STATE COLLEGE, Pa. -- The NCAA overstepped its authority by imposing hefty sanctions on Penn State University in the wake of the Jerry Sandusky child molestation scandal, Pennsylvania Gov. Tom Corbett said Wednesday in announcing a federal lawsuit against the college athletics governing body.
Corbett said the university and the state have been harmed by what he called "harsh penalties" over the abuse committed by Sandusky, a former assistant football coach. The NCAA "piled on" and acted unlawfully because it stands to benefit from the sanctions, he said.
"A handful of top NCAA officials simply asserted themselves into an issue they had no authority to police under their own bylaws, and one that was clearly being handled by the justice system," Corbett said at a news conference.
The governor did not release a draft of the complaint, which was expected to be filed Wednesday afternoon in Harrisburg federal court. It will seek to overturn all the penalties to which the university's president agreed in July.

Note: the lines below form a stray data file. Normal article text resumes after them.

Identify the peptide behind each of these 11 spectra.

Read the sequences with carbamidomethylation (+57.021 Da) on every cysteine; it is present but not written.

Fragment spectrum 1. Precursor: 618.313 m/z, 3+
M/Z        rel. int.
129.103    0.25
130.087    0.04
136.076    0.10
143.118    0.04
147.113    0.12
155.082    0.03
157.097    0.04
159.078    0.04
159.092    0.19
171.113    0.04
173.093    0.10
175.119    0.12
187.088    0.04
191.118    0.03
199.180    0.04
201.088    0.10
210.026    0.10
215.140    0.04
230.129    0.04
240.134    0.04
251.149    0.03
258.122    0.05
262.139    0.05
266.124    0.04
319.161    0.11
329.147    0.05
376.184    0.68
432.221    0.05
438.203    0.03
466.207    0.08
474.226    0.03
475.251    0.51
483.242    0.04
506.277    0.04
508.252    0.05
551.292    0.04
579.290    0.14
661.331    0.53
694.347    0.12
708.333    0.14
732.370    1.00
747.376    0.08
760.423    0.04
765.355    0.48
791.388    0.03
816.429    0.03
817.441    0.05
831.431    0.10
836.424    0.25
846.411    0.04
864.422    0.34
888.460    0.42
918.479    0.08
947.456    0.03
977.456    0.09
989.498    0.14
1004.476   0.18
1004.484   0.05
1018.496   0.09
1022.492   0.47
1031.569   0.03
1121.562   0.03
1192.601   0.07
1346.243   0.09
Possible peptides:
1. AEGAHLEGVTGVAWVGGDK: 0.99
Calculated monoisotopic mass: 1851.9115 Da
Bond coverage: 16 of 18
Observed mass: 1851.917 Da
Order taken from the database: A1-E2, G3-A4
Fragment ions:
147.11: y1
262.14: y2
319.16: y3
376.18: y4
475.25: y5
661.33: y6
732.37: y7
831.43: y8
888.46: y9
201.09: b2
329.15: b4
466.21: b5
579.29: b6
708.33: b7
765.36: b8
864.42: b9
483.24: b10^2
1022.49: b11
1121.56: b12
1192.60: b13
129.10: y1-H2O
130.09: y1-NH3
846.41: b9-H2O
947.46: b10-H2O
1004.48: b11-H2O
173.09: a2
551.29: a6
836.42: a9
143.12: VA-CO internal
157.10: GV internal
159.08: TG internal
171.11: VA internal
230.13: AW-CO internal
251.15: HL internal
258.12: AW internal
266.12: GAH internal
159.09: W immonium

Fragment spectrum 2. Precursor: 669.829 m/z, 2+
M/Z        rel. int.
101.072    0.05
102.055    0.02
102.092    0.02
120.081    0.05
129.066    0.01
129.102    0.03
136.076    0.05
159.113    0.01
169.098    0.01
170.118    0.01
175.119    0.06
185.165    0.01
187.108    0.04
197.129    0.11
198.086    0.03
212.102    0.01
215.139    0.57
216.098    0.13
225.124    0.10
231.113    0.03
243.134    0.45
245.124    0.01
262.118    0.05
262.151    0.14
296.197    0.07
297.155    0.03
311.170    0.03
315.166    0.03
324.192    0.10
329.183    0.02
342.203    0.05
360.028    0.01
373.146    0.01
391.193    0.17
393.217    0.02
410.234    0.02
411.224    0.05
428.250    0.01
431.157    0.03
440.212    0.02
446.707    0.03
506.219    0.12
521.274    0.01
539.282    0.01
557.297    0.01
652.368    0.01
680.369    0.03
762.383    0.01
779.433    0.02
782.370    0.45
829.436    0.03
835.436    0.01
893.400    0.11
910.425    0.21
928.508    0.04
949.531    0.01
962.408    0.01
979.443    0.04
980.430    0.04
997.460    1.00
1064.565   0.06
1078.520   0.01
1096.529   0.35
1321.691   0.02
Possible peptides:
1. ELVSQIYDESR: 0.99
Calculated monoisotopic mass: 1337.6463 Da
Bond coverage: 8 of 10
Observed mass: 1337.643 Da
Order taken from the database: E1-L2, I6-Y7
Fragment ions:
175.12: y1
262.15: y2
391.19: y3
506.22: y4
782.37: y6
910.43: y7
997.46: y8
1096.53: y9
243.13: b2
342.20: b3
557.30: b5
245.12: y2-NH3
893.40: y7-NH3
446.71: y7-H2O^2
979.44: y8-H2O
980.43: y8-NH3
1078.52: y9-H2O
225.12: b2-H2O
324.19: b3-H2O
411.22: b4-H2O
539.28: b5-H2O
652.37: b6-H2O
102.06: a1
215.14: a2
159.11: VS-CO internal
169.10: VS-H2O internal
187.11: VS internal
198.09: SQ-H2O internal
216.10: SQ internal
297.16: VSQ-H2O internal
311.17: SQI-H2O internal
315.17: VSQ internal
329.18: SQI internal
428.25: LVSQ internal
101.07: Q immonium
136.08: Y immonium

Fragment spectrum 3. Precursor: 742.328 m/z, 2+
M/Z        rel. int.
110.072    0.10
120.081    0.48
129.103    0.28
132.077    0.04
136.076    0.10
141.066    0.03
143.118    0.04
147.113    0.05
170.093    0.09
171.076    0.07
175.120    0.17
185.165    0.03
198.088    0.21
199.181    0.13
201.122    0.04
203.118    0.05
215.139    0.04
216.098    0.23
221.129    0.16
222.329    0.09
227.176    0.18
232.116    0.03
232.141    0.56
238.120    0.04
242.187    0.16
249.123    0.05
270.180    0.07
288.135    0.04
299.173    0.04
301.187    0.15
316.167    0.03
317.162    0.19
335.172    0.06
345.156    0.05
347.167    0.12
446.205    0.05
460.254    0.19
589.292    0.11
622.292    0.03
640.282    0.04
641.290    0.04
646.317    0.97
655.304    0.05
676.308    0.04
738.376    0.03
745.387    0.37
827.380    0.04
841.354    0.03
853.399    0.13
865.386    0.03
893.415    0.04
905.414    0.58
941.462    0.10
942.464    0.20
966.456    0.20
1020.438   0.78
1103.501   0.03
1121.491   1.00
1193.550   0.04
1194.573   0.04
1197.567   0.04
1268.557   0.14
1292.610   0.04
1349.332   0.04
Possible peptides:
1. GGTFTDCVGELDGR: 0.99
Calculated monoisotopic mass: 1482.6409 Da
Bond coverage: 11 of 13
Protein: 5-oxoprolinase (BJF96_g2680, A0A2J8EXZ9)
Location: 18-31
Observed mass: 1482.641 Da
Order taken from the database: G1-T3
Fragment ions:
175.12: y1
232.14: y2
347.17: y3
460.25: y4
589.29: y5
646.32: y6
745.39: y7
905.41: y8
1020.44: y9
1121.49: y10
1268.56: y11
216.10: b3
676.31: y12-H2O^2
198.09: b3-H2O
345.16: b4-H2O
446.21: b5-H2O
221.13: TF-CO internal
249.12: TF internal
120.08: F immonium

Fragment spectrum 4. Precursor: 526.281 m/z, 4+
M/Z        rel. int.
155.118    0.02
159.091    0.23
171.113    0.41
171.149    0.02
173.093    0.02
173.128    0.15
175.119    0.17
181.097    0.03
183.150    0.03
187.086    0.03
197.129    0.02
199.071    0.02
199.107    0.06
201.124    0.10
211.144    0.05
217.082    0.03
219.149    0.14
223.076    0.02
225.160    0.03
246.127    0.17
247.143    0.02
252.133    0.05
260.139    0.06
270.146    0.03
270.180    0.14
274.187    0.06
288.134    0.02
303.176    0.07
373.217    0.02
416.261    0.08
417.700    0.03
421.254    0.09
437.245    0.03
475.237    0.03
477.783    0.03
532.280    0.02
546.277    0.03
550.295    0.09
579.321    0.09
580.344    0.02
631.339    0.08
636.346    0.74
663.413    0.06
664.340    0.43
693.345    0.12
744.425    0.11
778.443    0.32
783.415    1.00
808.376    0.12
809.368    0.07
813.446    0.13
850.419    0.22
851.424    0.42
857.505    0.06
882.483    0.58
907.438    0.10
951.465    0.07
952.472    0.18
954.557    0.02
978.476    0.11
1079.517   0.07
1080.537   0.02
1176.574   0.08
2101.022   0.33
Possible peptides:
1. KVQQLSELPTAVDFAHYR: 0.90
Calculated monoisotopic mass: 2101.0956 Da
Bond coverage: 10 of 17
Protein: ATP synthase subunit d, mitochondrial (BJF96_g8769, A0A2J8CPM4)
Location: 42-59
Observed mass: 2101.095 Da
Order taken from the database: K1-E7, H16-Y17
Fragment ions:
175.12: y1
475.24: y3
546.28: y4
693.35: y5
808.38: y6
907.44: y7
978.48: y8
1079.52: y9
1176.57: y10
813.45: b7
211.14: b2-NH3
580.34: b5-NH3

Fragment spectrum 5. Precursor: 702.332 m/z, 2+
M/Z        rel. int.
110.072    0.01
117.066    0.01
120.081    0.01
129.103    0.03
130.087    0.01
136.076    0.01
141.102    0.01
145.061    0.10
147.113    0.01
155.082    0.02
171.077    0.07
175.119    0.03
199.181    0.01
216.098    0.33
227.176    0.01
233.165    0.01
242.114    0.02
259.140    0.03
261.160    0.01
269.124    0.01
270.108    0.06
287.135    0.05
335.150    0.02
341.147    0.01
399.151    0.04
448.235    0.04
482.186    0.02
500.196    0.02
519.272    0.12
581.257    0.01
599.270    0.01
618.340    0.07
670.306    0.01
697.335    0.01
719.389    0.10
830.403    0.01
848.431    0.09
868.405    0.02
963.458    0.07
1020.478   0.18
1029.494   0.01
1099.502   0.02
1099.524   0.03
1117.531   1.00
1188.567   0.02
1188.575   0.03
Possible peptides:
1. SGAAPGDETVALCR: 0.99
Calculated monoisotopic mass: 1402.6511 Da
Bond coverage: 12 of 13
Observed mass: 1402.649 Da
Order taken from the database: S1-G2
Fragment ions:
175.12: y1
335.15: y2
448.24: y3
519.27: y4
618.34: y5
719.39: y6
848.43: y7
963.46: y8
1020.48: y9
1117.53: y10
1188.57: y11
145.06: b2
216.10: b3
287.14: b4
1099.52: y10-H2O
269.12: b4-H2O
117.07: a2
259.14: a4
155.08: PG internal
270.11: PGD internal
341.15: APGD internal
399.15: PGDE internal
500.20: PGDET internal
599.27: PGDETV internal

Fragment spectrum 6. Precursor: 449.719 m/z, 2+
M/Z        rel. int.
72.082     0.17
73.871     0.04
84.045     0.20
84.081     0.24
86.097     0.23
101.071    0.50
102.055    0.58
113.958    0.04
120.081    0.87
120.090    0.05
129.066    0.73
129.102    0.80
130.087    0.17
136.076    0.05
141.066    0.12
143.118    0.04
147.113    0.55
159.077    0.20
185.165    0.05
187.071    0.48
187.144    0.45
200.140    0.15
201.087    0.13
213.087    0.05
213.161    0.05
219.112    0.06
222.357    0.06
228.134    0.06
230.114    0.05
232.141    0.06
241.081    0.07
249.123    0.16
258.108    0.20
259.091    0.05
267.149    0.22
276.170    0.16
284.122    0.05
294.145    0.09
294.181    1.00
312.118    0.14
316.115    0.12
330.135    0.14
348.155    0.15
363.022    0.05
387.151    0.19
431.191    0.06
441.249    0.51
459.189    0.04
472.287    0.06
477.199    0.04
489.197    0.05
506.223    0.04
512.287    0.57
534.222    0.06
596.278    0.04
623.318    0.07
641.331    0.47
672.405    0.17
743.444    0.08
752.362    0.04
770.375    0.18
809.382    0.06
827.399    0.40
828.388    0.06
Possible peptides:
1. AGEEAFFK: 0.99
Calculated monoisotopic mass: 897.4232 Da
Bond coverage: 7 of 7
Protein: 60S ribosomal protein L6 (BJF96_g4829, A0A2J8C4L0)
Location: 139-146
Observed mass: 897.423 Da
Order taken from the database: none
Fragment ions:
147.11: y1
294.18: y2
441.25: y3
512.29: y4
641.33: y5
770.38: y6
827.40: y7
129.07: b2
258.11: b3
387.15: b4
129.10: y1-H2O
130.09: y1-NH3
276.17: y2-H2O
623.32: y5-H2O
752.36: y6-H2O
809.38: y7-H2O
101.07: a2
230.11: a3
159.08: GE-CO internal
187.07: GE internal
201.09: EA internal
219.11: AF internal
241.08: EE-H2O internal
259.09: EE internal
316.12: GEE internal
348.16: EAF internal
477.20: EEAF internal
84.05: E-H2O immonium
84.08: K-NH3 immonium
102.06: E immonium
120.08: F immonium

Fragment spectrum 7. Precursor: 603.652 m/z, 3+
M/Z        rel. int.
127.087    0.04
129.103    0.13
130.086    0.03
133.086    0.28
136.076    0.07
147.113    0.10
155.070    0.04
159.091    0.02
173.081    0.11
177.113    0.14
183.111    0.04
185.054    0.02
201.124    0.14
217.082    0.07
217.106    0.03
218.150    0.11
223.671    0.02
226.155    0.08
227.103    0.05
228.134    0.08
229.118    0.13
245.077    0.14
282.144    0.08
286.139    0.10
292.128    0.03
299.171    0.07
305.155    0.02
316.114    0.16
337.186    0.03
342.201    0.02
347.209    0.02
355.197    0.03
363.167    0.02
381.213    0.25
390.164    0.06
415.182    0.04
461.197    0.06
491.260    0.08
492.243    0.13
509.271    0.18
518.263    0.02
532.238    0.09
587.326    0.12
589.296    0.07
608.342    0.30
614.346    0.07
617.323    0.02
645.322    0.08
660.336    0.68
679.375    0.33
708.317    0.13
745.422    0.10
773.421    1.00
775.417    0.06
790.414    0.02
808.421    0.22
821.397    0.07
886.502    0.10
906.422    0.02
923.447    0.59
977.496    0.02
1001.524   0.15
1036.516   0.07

"We are disappointed by the Governor's action today," a statement from Donald M. Remy, NCAA executive vice president and general counsel read. "Not only does this forthcoming lawsuit appear to be without merit, it is an affront to all of the victims in this tragedy -- lives that were destroyed by the criminal actions of Jerry Sandusky. While the innocence that was stolen can never be restored, Penn State has accepted the consequences for its role and the role of its employees and is moving forward. Today's announcement by the Governor is a setback to the University's efforts."